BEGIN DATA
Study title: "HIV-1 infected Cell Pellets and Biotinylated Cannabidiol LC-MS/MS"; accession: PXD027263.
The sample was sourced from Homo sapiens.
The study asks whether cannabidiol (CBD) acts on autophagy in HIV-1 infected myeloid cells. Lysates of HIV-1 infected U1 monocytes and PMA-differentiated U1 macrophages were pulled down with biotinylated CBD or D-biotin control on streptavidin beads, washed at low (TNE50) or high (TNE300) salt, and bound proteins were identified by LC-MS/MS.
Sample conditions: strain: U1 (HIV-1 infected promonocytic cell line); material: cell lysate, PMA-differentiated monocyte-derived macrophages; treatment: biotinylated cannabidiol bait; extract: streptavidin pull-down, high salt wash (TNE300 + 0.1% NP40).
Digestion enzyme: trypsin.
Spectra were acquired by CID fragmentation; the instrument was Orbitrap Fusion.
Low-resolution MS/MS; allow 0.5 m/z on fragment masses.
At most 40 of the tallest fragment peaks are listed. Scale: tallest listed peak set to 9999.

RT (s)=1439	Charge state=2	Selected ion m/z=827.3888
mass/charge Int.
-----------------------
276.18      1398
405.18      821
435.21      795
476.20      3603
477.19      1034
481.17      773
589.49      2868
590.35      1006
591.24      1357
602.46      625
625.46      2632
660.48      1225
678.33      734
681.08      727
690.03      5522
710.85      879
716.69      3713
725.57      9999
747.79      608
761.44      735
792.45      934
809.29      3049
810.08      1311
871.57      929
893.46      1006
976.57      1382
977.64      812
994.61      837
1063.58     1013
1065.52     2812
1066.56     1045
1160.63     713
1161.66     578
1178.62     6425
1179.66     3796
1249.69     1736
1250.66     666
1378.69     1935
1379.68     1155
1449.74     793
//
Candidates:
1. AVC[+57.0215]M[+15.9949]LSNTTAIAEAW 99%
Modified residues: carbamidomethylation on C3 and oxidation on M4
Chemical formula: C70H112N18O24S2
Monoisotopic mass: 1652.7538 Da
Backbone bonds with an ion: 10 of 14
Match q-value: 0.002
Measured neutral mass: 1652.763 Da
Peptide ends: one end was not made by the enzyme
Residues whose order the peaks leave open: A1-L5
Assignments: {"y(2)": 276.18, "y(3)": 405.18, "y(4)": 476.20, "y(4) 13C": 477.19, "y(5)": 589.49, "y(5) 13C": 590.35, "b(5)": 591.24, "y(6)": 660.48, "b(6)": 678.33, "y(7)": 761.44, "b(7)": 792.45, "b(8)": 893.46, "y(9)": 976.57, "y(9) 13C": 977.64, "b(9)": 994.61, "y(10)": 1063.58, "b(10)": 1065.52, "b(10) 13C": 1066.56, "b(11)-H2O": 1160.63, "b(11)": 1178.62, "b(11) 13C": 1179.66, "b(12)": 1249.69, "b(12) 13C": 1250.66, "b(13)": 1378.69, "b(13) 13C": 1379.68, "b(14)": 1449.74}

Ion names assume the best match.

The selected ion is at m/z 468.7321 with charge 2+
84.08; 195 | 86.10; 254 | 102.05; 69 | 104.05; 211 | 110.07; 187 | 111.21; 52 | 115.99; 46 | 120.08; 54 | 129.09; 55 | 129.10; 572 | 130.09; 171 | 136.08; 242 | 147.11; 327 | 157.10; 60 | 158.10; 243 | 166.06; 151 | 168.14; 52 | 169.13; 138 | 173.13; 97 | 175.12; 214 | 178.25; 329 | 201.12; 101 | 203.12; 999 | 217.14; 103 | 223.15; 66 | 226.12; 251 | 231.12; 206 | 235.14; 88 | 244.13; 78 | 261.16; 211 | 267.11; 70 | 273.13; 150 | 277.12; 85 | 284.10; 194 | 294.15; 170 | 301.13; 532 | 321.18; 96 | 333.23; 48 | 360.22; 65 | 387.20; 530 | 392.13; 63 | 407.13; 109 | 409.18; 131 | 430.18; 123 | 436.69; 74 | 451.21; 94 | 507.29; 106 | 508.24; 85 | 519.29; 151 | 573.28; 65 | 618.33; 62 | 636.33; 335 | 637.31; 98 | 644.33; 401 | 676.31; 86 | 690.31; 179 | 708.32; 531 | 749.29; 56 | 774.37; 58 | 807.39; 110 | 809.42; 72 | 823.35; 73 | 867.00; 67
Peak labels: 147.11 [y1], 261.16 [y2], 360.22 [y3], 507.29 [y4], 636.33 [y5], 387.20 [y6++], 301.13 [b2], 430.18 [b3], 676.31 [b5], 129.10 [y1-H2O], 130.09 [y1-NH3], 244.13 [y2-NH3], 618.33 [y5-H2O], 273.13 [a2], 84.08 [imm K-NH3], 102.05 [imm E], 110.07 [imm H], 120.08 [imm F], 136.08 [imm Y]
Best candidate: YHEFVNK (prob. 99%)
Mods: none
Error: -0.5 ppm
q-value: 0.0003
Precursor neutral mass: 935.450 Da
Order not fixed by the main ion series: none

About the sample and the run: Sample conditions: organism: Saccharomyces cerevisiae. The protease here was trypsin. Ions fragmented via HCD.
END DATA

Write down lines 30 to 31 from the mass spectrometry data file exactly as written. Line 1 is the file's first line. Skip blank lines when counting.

747.79      608
761.44      735